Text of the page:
Kate Payne

As a Tallahassee native, Kate Payne grew up listening to WFSU. She loves being part of a station that had such an impact on her. Kate is a graduate of the Florida State University College of Motion Picture Arts. With a background in documentary and narrative filmmaking, Kate has a broad range of multimedia experience. When she’s not working, you can find her rock climbing, cooking or hanging out with her cat.

The Constitution Revision Commission has scheduled a series of public meetings throughout the state. Voter input will shape any amendments the group proposes.

Across the country, advocates are hailing industrial hemp as a miracle crop. Some Floridians even think the plant could surpass oranges as an agricultural powerhouse. But lawmakers in the capitol are urging caution.

New research shows pollution in the Gulf of Mexico is coming from a source close to home: our closets. A team of scientists say plastic microfibers in polyester, nylon and acrylics are washing out of household fabrics and into the ocean.

Florida is reeling from an opioid epidemic that spans young and old, rural and urban. State lawmakers are once again trying to reduce overdose deaths and prevent addiction.

Florida lawmakers want to give officers more authority to use blood tests in misdemeanor DUI investigations. But some are sounding the alarm on the plan’s unintended consequences.

One of the big debates taking shape this legislative session is about state involvement in economic development. The capitol’s powerbrokers are picking sides in the battle, which is threatening to derail session before it even begins.

The Trump Administration is rolling back a federal rule that protects small waterways like wetlands and creeks. One expert says the move could leave more Florida farmers and conservationists stuck in court battles.

State lawmakers want to make it harder for Floridians to amend the constitution. The plan would up the percentage of voter approval needed to pass a measure from 60 percent to more than 66 percent.

If state lawmakers get their way, patients could soon be able to sue their abortion doctors over emotional distress. But physicians say the plan will worsen Florida’s doctor shortage. For many Florida doctors, medical malpractice complaints are part of the territory. After years of discouraging frivolous lawsuits, legislators are now trying to expose abortion doctors to more litigation.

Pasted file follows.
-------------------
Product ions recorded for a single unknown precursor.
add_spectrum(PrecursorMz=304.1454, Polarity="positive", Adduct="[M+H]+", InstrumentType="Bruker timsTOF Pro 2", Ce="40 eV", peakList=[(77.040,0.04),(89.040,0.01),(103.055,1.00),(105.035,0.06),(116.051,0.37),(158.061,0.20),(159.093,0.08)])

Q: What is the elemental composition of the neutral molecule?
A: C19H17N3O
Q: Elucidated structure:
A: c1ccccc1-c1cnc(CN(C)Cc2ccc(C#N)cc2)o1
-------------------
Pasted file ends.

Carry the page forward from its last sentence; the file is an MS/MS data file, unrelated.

Florida’s invasive species problem can be daunting, with real implications for the state’s ecology and economy. The breadth of the issue is spurring some lawmakers to ask if state funding makes a difference.

A South Florida lawmaker wants patients to be able to donate their healthcare data in the same way they donate their organs. Republican Senator Jeff Brandes of St Petersburg is passionate about innovation, and champions self-driving cars and drone technology. Now he’s turning his sights on electronic health records.

An openly gay Florida lawmaker is advocating for a new strategy to pass legal protections for lesbian, gay, bisexual, transgender and queer people in the state. Under Florida law, LGBTQ people can legally be denied employment, housing and public accommodations. For years Miami Beach Democratic Representative David Richardson has been trying to pass a comprehensive bill to change that, but he believes lawmakers should take a new approach.

This week President Obama signed into law the Emmett Till Unsolved Civil Rights Crimes Reauthorization Act of 2016, which expands the ability of federal investigators to re-open the cases of decades-old hate crimes. The law could open up a new line of research opportunities for students at Florida State University.

The Centers for Disease Control and Prevention are granting a team of Florida researchers $10 million to research Zika and other mosquito-borne diseases. University of Florida scientists will lead the regional research center, in collaboration with teams from the University of Miami, Florida International University, and the University of South Florida. 

Some Florida environmental activists are hoping to channel public interest from one pipeline to another, by organizing a series of protests across the state. This year Native American leaders, activists and celebrities staged a months-long protest at the site of the Dakota Access Pipeline, spurring the Obama Administration to ultimately halt the project. Some Florida environmentalists are taking inspiration from the Dakota Access protests in their own fight against the Sabal Trail Pipeline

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